• CT-Sen: A very weak haul from ex-SoS Susan Bysiewicz, who comes in behind her two competitors in the Democratic primary. Her takes of $427K puts her back of not only Rep. Chris Murphy ($925K) but also state Rep. William Tong, the essentially unknown Lieberman acolyte who brought in $550K in his inaugural quarter.
Meanwhile, on the GOP side, Kevin Rennie says that ex-Rep. (and ex-CT resident!) Chris Shays is waiting on "the results of a public poll" to see if he can beat Linda McMahon for the Republican nomination. What poll could Rennie mean? Something from Quinnipiac?
• FL-Sen: Sean Sullivan at the Hotline has a good summary of Mike Haridopolos's recent travails as he seeks the Republican Senate nomination, including the departure of his campaign manager and another top advisor. I always urge caution when trying to analyze staff shakeups like this, especially where, as here, a new CM is already in place. (That to me suggests "orderly transition" rather than "upheaval.") But it is a little curious when key people leave the campaign of a supposed frontrunner this early on.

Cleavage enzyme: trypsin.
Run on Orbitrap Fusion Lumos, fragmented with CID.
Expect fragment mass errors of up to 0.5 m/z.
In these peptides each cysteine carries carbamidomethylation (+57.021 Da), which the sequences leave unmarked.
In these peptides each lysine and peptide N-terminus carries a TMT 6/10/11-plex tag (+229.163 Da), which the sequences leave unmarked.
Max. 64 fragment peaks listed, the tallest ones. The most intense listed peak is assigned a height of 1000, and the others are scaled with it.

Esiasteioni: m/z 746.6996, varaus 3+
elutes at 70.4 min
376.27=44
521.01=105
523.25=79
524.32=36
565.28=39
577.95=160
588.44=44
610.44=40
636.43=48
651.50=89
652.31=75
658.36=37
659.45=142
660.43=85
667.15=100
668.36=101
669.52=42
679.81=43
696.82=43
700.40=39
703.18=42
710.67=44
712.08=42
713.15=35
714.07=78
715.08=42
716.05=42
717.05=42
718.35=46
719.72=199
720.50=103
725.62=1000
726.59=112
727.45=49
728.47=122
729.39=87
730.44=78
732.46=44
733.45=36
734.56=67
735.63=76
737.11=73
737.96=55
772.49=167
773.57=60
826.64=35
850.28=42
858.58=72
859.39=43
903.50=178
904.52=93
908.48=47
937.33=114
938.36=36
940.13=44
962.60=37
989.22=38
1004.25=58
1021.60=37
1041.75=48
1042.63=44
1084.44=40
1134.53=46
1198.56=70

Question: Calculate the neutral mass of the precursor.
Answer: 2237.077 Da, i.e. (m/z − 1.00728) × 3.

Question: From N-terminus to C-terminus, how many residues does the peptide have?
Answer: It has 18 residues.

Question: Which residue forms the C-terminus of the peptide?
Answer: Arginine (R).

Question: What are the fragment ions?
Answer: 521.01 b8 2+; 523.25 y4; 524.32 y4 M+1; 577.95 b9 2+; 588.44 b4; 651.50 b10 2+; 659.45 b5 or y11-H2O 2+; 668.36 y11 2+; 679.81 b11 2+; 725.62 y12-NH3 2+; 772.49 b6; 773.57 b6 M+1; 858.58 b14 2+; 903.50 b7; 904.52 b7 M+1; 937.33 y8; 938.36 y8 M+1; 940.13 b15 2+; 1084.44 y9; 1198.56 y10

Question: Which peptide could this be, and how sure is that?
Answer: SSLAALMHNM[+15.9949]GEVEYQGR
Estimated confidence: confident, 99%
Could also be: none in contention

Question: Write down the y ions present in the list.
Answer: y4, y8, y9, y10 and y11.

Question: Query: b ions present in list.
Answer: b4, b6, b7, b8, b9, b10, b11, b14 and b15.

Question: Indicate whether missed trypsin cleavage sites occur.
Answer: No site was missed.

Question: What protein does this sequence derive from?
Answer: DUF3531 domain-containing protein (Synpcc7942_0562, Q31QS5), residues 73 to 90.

Also, Sullivan flags this report in the Miami Herald which goes a long way toward explaining why Haridopolos's fundraising plummeted from $2.5 million in Q1 to just $900K in Q2: Huge chunks of his early money came from special interests with business before the state legislature (where Haridopolos runs the Senate). The legislative session ended in early May, though, so it would make sense if these moneybags simply shut their coffers at that point.
• MA-Sen: President Obama nominated former Ohio AG Richard Cordray to become the first director of the new Consumer Financial Protection Bureau, passing over interim chief Elizabeth Warren (who immediately endorsed Cordray for the job). Presumably, this means Warren is now free to pursue a senate run in Massachusetts, though I'm unclear how long she might remain in her current role (technically, she's a special advisor to the Secretary of the Treasury) while Cordray's nomination is pending. (Republicans predictably hate Cordray, too, so it may be a while before he gets confirmed, if ever.)